Attwells v Jackson Lalic Lawyers Pty Ltd [2016] HCA 16

French CJ, Kiefel, Bell, Gageler, Keane, Nettle and Gordon JJ

The appellant guaranteed the payment of liabilities of a company amounting to approximately $3.4M. The guarantor’s liability was capped at $1.5M. The company defaulted on the payment of its liabilities and the bank brought proceedings against the guarantors in the Supreme Court of New South Wales. The company and the guarantors retained the respondent firm to act for them. Through discussions between the parties, if the appellants consented to judgment being entered for the bank of $3.4M, the bank would not enforce payment of this amount provided that the guarantor’s paid $1.75M to the bank by a specified date (the “settlement”). The respondent firm advised the appellants to consent to the settlement.

Under the settlement, if the appellants failed to pay the $1.75M by the specified date, they would be liable in a further $1.5M. The appellants failed to meet their obligation under the settlement. An attempt to have the settlement set aside was dismissed. The appellants then brought proceedings in the New South Wales Supreme Court against the respondent firm alleging that the firm was negligent in advising them to consent to the settlement and in failing to advise them as to the effect of the settlement. The respondent firm contended that the advocate’s immunity applied. In the Supreme Court, Harrison J held that in the absence of further evidence, a determination on the immunity question could not be reached. On appeal, the court held that the respondent firm’s advice regarding the settlement was within the advocate’s immunity.

Pursuant to a grant of special leave, the appellants appealed to the High Court arguing that the advocate’s immunity does not extend to negligent advice leading to a settlement of a case through an agreement between the parties. The court entered judgment for the appellants and rejected the claim by the respondent firm that it was immune from suit because of the advocate’s immunity.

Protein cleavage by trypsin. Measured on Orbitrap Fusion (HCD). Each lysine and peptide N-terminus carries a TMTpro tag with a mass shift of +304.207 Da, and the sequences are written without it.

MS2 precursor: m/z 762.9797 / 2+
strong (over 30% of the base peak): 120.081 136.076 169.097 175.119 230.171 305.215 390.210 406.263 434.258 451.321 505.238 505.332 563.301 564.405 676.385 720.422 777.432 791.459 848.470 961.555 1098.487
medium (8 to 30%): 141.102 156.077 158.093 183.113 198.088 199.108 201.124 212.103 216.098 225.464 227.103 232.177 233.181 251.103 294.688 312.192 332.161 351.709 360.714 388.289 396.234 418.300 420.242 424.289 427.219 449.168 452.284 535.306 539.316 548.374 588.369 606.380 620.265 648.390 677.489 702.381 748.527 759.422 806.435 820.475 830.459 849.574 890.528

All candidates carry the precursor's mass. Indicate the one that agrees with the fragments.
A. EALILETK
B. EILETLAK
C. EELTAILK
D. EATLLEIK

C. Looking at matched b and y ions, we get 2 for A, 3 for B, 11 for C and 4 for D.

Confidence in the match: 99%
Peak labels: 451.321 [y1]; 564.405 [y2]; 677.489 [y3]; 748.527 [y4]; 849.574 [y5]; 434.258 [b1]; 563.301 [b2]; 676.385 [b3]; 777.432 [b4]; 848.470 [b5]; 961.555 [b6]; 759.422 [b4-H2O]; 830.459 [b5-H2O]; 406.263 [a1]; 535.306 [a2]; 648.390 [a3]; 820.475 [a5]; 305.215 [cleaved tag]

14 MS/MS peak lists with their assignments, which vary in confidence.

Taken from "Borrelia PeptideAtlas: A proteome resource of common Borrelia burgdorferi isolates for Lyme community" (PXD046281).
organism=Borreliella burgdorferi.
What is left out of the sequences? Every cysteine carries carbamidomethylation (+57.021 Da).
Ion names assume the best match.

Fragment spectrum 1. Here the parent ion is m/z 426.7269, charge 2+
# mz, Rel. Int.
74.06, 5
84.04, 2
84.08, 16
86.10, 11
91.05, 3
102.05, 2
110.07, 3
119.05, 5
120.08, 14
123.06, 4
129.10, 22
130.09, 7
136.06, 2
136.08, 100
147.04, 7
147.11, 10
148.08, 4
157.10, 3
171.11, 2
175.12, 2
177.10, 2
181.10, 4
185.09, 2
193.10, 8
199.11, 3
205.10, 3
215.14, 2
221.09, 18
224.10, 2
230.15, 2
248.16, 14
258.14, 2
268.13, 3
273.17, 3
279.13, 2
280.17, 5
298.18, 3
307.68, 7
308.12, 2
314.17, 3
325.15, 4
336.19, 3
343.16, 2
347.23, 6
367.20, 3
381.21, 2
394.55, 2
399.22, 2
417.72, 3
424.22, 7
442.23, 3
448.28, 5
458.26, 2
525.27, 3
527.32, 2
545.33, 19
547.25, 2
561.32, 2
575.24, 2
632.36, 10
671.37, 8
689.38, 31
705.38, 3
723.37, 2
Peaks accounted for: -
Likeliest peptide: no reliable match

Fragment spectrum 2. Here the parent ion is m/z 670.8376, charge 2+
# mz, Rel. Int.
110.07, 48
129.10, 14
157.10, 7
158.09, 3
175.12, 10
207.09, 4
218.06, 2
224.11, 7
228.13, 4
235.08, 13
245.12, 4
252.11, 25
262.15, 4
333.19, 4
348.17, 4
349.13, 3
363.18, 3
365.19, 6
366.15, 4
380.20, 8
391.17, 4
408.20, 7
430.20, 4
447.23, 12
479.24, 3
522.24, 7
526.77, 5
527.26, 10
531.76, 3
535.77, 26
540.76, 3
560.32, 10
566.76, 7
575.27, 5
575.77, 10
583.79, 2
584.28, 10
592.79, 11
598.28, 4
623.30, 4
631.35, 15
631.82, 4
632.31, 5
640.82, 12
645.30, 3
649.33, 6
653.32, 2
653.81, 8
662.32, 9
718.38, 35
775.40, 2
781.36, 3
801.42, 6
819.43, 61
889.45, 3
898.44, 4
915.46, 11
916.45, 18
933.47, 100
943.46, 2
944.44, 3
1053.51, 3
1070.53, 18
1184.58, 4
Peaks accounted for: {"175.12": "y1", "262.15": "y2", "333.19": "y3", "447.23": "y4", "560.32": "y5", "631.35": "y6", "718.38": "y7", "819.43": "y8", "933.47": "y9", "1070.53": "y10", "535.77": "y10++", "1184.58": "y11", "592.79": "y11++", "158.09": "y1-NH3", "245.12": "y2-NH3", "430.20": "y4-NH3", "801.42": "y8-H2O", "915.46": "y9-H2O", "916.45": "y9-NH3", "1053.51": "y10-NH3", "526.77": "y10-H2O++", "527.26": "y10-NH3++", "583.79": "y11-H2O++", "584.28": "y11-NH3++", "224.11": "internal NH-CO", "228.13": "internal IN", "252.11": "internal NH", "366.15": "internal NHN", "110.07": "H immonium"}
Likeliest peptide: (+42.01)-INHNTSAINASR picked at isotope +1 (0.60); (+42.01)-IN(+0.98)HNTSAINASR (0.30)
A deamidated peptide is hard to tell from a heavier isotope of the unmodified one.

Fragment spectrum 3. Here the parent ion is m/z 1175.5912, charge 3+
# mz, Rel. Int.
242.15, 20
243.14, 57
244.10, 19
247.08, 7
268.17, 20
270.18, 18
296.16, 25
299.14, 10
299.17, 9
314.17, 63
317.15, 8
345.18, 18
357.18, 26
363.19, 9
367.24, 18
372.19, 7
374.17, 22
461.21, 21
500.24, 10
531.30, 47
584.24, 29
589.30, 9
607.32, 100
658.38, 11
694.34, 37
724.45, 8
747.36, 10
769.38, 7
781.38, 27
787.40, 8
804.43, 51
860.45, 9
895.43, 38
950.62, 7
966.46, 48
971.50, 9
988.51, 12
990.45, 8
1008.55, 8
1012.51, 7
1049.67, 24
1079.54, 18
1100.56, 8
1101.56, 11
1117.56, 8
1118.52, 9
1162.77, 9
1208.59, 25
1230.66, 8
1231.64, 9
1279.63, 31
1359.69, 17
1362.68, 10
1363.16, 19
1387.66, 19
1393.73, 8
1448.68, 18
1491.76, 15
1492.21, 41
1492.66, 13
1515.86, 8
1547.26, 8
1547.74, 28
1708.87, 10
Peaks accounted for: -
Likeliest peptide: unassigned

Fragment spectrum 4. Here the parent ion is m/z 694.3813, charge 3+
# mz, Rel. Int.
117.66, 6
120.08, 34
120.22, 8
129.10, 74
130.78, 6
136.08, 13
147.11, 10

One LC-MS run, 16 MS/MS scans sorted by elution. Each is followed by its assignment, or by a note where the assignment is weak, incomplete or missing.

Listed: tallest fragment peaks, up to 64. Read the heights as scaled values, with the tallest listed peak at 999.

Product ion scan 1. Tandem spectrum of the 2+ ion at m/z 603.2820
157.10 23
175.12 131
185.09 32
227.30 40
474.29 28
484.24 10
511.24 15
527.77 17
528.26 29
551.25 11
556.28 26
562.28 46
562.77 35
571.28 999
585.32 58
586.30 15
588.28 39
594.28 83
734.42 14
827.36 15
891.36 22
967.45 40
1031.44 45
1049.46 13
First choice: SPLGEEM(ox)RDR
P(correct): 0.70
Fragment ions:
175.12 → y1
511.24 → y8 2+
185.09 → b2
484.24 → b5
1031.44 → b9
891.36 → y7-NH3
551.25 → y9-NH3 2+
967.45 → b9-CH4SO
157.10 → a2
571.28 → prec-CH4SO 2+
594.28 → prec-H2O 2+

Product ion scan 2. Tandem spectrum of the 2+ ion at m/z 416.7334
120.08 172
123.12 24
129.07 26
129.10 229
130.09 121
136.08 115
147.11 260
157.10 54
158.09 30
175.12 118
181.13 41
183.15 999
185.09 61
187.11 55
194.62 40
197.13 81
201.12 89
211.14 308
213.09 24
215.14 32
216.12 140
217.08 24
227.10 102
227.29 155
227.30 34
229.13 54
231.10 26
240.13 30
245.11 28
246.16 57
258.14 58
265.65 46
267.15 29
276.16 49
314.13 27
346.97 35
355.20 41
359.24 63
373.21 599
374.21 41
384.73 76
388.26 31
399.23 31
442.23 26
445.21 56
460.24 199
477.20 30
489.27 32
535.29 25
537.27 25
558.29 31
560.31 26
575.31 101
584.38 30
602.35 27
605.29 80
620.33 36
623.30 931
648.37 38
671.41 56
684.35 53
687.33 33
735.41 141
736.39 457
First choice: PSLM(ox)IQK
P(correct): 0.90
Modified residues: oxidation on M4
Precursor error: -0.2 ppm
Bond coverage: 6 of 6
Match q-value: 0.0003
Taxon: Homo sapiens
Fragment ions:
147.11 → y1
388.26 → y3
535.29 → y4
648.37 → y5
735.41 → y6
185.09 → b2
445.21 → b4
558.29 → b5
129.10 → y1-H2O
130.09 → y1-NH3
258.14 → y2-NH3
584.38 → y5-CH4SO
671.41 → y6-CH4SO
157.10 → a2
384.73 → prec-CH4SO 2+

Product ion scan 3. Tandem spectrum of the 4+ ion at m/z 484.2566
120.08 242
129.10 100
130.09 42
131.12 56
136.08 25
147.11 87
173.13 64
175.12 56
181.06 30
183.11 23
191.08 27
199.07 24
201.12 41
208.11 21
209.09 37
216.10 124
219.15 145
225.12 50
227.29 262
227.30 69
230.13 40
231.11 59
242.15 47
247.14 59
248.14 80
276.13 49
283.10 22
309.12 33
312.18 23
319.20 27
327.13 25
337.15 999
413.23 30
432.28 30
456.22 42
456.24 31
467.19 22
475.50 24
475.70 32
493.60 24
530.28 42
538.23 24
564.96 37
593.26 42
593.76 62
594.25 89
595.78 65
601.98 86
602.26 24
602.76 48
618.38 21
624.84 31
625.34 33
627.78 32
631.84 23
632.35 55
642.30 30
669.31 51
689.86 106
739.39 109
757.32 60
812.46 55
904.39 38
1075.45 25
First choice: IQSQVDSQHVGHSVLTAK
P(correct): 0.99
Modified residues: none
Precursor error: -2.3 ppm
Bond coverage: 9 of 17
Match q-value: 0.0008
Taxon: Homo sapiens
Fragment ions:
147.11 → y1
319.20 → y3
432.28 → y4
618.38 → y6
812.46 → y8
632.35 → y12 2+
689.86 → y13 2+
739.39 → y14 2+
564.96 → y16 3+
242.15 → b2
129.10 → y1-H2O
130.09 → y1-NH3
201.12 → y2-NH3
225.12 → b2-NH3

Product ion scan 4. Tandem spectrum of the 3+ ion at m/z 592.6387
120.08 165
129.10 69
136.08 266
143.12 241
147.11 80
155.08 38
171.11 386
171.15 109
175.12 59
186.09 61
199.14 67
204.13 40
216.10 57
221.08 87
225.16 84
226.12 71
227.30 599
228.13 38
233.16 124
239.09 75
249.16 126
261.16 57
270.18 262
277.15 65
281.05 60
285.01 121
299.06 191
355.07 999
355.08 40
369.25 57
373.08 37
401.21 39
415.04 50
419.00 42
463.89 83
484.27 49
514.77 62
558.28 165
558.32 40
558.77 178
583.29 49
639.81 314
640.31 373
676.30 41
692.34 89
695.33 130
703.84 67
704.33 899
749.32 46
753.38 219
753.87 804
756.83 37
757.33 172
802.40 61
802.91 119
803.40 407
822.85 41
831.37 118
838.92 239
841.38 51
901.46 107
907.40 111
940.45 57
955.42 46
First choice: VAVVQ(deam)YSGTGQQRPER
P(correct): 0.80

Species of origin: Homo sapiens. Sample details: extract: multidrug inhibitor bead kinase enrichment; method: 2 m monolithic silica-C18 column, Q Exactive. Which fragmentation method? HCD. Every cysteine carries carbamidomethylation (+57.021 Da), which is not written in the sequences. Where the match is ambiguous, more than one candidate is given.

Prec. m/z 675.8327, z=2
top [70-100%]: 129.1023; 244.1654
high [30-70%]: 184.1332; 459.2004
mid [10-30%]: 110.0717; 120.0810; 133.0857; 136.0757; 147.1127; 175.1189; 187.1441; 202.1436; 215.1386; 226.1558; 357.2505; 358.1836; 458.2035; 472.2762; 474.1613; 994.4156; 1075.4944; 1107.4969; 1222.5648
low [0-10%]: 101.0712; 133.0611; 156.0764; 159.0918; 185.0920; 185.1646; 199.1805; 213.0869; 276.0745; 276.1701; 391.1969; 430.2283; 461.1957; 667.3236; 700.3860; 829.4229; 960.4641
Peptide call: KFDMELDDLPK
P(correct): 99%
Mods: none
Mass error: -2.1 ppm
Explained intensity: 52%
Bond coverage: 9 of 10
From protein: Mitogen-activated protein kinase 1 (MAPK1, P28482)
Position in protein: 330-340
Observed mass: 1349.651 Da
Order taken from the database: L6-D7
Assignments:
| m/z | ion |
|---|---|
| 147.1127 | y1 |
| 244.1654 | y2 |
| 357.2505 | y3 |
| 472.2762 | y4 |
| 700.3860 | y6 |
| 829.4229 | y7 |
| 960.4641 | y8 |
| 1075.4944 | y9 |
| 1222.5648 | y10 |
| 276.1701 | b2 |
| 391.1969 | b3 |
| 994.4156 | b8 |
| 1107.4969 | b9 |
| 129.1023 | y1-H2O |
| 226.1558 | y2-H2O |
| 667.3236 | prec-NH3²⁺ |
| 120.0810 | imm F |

The High Court considered the authority of D’Orta-Ekenaike v Victoria Legal Aid and subsequently Giannarelli v Wraith both which considered advocate’s immunity. From these cases it was held that immunity will only apply to work done in court or ‘work done out of court which leads to a decision affecting the conduct of the case in court’ or ‘work intimately connected with’ work in a court. In entering for the appellants, the majority stated that:

[6] In short, in order to attract the immunity, advice given out of court must affect the conduct of the case in court and the resolution of the case by that court. The immunity does not extend to preclude the possibility of a successful claim against a lawyer in respect of negligent advice which contributes to the making of a voluntary agreement between the parties merely because litigation is on foot at the time the agreement is made.

[38] It is apparent … from D’Orta that it is the participation of the advocate as an officer of the court in the quelling of controversies by the exercise of judicial power which attracts the immunity. Because that is so, the immunity does not extend to acts or advice of the advocate which do not move litigation towards a determination by a court. In particular, the immunity does not extend to advice that leads to a settlement agreed between the parties.

Therefore, crucial to the court’s ruling was that the advice given by the respondent firm did not move the litigation toward a judicial determination, rather, the advice led to the case being settled out of court inter parties.

David Cormack – Brisbane Barrister & Mediator.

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